Inside Reece Wilson’s comeback and more from Fort William

Fort William was the perfect place to kickoff the season

World Cup downhill racing returned this past weekend like a fresh breath of air. Fort William was an apt place to kickoff the season, a long, deliberate, wrenching track that let us watch the riders tackle an array of obstacles. There was no easing into the season: Racing is fully on.

Fort William was also a homecoming. Reece Wilson has been working his way back from injury for two years. He’s now at full strength, and he got to show off his rejuvenated physical and spiritual wellbeing in his native country. His return to racing, and 16th place finish on Sunday, highlighted a weekend in which all four Trek Factory Racing DH riders made it through to finals.

“I honestly haven’t got words for it,” Wilson said after his run. “My feelings before that run were incredible. I was just champing at the bit to get going.”

Reece Wilson made his World Cup comeback with a custom kit and bike inspired by a poison dart frog.

Sacha Earnest took second on the junior women's podium, just ahead of The Union's Ellie Hulsebosch.

Wilson progressed throughout the weekend, taking 21st in qualifying and 24th in the semi-finals. He had the whole crowd behind him. Not just the “family, friends and old school teachers” he said came out to see him, but droves a fans who had been following the Flying Scotsman’s journey back to health. 

“Honestly it’s been physically and mentally two of the hardest years of my life,” Wilson said. “I thought for a while my career was maybe over, and the first three months of this last injury were pretty dark. So honestly this is insane. This is actually insane. I didn’t know if I’d ever do it again.”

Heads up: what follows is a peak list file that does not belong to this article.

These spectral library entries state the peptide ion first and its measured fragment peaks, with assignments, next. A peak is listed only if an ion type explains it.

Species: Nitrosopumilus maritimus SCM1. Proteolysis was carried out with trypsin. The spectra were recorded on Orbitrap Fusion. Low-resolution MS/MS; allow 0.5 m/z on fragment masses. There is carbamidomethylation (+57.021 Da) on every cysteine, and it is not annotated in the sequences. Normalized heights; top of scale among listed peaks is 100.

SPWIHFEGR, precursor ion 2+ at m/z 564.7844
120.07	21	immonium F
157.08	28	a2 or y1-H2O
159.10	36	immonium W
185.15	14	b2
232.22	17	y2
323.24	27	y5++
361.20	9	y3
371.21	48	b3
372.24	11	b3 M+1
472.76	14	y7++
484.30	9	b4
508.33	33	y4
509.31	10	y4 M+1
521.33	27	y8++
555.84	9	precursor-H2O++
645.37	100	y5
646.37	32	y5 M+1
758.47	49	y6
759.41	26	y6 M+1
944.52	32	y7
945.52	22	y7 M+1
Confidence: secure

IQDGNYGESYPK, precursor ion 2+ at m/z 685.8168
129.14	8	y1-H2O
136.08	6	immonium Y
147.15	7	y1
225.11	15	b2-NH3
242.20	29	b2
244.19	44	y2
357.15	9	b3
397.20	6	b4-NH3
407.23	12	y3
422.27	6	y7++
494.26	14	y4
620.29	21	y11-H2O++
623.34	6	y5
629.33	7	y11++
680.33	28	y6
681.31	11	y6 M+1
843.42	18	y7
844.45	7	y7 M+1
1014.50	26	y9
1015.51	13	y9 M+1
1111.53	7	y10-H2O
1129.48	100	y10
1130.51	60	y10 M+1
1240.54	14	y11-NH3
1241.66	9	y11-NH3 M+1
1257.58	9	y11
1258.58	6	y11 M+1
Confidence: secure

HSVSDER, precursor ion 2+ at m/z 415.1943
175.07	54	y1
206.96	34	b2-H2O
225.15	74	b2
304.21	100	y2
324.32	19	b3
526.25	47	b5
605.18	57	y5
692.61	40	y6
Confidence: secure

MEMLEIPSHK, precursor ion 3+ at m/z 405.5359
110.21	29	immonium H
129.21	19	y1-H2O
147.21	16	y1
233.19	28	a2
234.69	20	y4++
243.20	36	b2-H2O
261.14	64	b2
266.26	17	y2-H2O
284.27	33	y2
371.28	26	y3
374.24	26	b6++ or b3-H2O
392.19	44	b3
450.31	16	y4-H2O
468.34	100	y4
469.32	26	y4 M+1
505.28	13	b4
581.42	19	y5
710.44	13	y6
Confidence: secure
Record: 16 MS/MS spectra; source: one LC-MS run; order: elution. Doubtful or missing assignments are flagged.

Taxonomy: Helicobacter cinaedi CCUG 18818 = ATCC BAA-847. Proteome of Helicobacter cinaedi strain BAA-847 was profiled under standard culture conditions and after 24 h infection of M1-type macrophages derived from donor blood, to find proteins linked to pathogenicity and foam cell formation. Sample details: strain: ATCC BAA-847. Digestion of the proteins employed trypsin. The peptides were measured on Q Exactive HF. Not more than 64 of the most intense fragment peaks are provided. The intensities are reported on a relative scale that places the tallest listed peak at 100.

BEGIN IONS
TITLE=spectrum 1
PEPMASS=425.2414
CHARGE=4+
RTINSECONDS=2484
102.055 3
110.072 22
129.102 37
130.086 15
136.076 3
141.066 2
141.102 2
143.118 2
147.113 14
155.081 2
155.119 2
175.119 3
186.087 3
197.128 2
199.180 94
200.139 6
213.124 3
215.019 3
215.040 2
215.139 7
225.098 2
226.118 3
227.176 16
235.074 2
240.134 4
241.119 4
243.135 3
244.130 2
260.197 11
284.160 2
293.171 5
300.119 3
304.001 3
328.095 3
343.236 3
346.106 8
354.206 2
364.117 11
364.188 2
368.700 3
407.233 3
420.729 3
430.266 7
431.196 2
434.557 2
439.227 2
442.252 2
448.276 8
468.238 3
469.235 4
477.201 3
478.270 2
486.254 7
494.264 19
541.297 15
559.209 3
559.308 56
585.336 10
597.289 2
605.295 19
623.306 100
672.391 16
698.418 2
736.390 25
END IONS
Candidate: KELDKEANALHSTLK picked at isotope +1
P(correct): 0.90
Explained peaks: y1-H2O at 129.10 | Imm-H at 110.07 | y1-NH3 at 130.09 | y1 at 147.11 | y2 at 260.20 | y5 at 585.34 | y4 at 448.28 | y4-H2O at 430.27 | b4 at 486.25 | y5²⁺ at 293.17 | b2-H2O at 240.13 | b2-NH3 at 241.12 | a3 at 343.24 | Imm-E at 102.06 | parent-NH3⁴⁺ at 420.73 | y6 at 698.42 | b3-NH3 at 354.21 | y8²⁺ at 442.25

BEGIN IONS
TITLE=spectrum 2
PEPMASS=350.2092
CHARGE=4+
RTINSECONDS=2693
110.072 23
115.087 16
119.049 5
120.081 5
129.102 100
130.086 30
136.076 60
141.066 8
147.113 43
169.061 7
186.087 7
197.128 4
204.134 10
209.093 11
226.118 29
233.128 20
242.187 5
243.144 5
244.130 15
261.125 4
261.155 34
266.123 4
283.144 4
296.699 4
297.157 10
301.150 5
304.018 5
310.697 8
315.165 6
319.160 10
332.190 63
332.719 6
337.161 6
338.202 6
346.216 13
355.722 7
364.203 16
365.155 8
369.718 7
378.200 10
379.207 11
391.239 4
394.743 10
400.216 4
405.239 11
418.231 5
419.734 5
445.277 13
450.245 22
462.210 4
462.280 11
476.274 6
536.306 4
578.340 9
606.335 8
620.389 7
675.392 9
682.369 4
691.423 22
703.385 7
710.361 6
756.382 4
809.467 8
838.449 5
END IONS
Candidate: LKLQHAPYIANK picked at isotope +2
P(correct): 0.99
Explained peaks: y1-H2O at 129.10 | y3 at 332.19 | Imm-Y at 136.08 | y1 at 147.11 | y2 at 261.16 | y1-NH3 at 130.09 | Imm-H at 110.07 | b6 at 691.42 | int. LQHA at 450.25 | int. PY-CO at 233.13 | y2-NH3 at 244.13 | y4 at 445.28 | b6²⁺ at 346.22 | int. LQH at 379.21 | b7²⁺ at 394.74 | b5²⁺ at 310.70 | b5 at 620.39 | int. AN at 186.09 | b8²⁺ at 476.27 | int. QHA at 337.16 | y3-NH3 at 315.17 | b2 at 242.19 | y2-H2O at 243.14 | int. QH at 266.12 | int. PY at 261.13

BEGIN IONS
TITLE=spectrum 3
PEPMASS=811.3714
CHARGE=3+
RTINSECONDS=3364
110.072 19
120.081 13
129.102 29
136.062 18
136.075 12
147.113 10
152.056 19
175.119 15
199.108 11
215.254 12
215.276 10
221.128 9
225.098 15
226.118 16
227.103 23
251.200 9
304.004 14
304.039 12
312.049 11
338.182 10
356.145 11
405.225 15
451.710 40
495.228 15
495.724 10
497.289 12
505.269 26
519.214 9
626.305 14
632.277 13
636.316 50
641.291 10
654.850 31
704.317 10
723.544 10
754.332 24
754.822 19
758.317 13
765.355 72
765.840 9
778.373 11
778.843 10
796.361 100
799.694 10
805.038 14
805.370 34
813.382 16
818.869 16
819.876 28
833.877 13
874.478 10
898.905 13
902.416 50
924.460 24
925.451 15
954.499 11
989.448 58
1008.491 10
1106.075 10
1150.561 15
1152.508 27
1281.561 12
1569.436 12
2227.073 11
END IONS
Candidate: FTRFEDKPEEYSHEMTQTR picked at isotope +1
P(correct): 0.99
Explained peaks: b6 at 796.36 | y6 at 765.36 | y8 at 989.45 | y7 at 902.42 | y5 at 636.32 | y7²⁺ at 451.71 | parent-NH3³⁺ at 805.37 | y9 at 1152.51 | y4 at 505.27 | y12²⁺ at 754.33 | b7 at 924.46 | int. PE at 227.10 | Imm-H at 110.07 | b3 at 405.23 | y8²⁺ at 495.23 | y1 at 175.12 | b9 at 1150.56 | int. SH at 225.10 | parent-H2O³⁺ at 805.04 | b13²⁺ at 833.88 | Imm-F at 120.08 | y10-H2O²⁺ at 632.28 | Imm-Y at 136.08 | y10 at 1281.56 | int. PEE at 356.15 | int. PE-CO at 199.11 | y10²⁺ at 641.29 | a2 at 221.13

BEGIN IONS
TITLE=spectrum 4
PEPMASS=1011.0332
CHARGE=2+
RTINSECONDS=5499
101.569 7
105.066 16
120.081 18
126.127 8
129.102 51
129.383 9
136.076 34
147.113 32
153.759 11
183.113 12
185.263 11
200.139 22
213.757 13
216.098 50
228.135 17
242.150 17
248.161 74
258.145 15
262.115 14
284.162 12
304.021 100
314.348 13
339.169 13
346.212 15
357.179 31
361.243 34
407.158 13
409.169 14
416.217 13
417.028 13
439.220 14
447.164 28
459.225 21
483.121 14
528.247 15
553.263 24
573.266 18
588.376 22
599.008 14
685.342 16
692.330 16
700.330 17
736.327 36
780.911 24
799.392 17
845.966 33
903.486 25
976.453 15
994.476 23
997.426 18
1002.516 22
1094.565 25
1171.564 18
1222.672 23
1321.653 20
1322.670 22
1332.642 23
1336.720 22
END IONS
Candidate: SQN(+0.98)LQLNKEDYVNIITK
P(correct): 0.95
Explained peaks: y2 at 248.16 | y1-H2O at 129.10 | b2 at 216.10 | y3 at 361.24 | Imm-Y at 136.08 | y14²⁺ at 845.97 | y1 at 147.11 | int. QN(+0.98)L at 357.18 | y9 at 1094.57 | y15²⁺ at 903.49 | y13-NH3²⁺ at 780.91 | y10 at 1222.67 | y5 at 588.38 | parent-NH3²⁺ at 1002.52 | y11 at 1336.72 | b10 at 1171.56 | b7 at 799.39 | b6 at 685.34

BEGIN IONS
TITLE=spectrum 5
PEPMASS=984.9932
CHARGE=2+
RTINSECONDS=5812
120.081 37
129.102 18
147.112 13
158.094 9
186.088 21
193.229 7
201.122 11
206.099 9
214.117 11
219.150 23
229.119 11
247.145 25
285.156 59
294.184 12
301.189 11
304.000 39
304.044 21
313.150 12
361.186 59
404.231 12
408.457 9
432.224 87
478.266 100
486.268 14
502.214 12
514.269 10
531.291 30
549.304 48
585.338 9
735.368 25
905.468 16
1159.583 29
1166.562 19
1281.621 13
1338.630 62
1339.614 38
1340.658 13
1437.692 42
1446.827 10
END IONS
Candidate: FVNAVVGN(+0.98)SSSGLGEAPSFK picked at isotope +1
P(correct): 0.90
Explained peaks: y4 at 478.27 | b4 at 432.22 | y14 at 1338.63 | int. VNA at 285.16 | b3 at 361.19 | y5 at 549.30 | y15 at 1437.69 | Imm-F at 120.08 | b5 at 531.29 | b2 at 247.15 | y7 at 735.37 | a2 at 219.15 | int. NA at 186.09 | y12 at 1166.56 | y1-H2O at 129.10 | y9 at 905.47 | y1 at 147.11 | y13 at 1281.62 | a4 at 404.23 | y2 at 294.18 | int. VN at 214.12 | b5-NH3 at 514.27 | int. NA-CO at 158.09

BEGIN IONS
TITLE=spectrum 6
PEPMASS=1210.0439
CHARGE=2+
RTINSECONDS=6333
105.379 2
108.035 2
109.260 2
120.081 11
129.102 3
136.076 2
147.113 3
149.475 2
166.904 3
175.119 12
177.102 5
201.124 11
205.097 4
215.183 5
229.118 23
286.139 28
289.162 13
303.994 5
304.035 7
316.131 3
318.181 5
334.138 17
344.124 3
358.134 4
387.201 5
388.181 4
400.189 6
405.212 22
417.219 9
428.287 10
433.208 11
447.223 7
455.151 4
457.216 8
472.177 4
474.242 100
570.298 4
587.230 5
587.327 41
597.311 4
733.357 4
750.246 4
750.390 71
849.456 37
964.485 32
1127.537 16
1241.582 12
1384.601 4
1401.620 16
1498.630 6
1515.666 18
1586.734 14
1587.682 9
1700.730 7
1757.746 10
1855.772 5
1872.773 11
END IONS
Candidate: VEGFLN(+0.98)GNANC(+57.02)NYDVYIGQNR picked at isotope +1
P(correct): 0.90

Bodhi Kuhn is a man on a mission.

Loris Vergier won't rest until he's back on the podium.

TFR’s young riders — 17-year-old Sacha Earnest and 19-year-old Bodhi Kuhn — also started the season strong. 

Earnest took second place on the junior women’s podium in her first World Cup race as an official member of TFR (she began receiving support from the team in the middle of the ’23 season). She edged out The Union’s Ellie Hulsebosch, a fellow New Zealand and Session rider, by just 15 one-thousandths of a second. Both riders will be duking it out for podiums and wins all season long.

Kuhn took on his first ever elite-level World Cup race and immediately proved he belonged, finishing top 25 in both finals and semis — 23rd and 20th, respectively. He wrote on Instagram after the race that he “couldn’t be in a better spot for building on the rest of the year.” Kuhn’s progression will be one of the team’s best storylines this season.

Reece stylin' in Scotland.

Reece's rig.

Loris Vergier may be feeling some disappointment after his weekend, but only because of the high standard that last year’s World Cup No. 3 overall has set for himself. He took eighth in Fort William on Sunday, and might have finished even higher if not for a close call (and impressive save) when his back end bucked up in an early rock garden and nearly threw him. He posted the 14th fastest first split, then proceeded to claw his way back into the top 10 with an excellent run. 

Vergier, like the rest of the TFR crew, has plenty of reason to feel good about his chances at Round 2 of the DH World Cup in Poland in two weeks.

Fort William is one of the most iconic venues in the game.

Sacha and Company will be back in action in two weeks when they head to Poland.

The Union and Unior-Sinter squads also had impressive weekends. Outside of Hulsebosch’s podium, The Union watched Chris Hauser and Frida Rønning qualify for finals. Unior-Sinter only had Oli Clark healthy enough to race, but the 17-year-old took eighth in his first ever junior World Cup event.

Fort William was an excellent showcase of everything we love about downhill racing: brutal tracks, comebacks, fast racing … we could go on. And the best part is that there’s still six more rounds to go.